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The first school bell of the year rings in the new everywhere: Students wear new clothes, meet new teachers and new classmates, and cope with new nerves.
But it's hard to imagine any district's school year bearing as much ritual significance as does the one on remote Cuttyhunk Island, 12 miles out into Buzzards Bay.
Cuttyhunk's one-room clapboard schoolhouse was built in 1873. But now more than ever, as the island's year-round population has aged and dwindled to around 12, the school signifies the future.
This year, just after eight o’clock on that first day, chipper residents started to gather outside the schoolhouse on Tower Hill Road, an undulating path to the island's highest point. They're there to cheer their youngest neighbors on the way into class, in what's become an annual tradition.
Around quarter of nine, the island's only teacher, Michelle Carvalho, turns on a speaker playing One Direction. And Cuttyhunk — free of cars, and preternaturally quiet — starts to get a little loud.
The school’s oldest student is Gwen Lynch. As she makes the one-block walk, Gwen keeps her head down amid all the applause. (All this attention can be tough on a 13-year-old girl; Gwen later said of the annual micro-parade, "I'm kinda used to it. But I don’t like it, no.")
For a moment last year, it looked like today might be the last first day of school for the foreseeable future. Gwen Lynch is the last child of school age living year-round on Cuttyhunk. That meant that her graduation next June would have left the schoolhouse empty.
But then, earlier this year, Cuttyhunk got some good news: A young girl, whose family lives on nearby Nashawena Island, would enroll at the school this fall. (The girl’s parents asked to remain anonymous, citing concerns about their continued employment.)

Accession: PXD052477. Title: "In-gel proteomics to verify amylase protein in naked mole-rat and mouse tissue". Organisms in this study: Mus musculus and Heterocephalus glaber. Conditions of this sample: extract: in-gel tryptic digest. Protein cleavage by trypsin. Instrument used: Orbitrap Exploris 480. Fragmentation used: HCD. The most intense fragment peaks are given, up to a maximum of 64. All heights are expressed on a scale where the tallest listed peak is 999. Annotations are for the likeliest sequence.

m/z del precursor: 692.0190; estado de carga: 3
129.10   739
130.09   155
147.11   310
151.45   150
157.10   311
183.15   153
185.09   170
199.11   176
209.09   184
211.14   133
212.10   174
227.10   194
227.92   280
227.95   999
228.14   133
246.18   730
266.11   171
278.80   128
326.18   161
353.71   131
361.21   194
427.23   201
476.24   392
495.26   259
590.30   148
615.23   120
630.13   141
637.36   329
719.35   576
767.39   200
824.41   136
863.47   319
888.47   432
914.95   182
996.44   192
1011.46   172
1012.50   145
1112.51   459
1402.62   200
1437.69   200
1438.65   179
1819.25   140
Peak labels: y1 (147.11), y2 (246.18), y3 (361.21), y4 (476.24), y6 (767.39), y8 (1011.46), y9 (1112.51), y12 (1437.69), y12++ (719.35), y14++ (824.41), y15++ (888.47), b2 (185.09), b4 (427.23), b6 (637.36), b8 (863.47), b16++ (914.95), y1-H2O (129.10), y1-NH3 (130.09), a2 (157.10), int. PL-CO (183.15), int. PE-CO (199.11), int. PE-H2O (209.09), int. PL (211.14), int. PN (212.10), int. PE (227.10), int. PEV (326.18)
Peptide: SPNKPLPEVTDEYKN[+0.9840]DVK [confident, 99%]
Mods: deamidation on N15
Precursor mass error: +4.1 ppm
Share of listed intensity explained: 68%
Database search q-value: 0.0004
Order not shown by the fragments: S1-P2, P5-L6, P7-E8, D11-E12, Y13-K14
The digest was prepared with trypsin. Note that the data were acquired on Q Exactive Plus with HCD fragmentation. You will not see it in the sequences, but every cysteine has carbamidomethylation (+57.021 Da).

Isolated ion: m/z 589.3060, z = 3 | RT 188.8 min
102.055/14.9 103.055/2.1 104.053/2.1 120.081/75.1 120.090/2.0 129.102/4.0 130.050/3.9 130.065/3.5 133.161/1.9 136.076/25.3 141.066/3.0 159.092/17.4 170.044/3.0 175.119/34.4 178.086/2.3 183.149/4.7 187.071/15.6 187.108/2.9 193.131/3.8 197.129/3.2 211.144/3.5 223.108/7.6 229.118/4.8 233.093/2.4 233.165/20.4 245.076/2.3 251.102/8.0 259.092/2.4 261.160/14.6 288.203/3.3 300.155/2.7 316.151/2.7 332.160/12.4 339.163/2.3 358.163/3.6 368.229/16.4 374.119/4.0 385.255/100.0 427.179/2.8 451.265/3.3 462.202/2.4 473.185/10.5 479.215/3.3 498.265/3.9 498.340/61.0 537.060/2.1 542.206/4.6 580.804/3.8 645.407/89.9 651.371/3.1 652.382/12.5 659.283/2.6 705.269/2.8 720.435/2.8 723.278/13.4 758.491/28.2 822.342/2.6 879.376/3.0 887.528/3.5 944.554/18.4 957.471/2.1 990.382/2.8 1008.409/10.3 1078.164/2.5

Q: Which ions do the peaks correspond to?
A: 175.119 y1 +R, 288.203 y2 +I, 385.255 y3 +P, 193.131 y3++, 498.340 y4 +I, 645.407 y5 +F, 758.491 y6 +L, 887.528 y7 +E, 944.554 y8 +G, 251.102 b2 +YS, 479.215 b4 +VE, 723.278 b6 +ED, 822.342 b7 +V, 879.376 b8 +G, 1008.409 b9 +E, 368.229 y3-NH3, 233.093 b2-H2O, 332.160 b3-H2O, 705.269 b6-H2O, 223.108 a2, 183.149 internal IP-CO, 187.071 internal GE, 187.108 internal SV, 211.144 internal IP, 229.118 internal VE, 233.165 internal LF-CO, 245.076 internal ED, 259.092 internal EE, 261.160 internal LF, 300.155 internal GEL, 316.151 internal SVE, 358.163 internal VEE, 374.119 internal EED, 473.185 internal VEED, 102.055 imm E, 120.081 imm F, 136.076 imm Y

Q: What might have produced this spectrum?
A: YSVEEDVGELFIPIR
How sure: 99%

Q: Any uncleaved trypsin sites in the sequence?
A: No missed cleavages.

When the new family stepped into view, they got a little extra appreciation from community members who have come to depend on the school — and are dying to see it stay open.
Judith Archer is one of those people; she was obviously thrilled: "It’s like bringing life back to the island — because now we have a younger student again.”
Archer is a retired teacher herself, who now lives on Cuttyhunk for 10 months out of the year. She and her husband are "too old" for the inhospitable January and February, she laughed.
For Archer and her neighbors, the Cuttyhunk Elementary School is a lifeline; its day-to-day rhythm can break up those lonely colder months. And it holds the promise that the island they love isn’t going to empty out just yet.
There are no restaurants or markets open during those months, Archer explained. "Everything closes after Columbus Day. And the school remains vibrant, and functioning, and every day, the school bell rings. It’s just — it’s the heartbeat of the community.”
'Too Hard Of A Life'
Cuttyhunk wasn’t always so desperate for young people.
Duane Lynch, Gwen's dad, also grew up on the island. And he remembers a time when it was still full of working-class families, children of fishermen and mariners: “On Halloween, there would be kids running through the streets and banging on doors and giant Christmas parties at the Town Hall. It was just fantastic."
When Duane started at Cuttyhunk Elementary in 1975, he had 13 classmates.
"To have that back would be great — but it's not realistic," he said.
Lynch obviously loves Cuttyhunk, and doesn't regret raising his kids there. But he's also emphatic that the island has fundamentally changed since he was a child.
The year-round crowd has shrunk to a dozen or so residents (meaning the four Lynches made up a third of the population). And life on the island keeps getting more difficult — at least by comparison to mainland Massachusetts.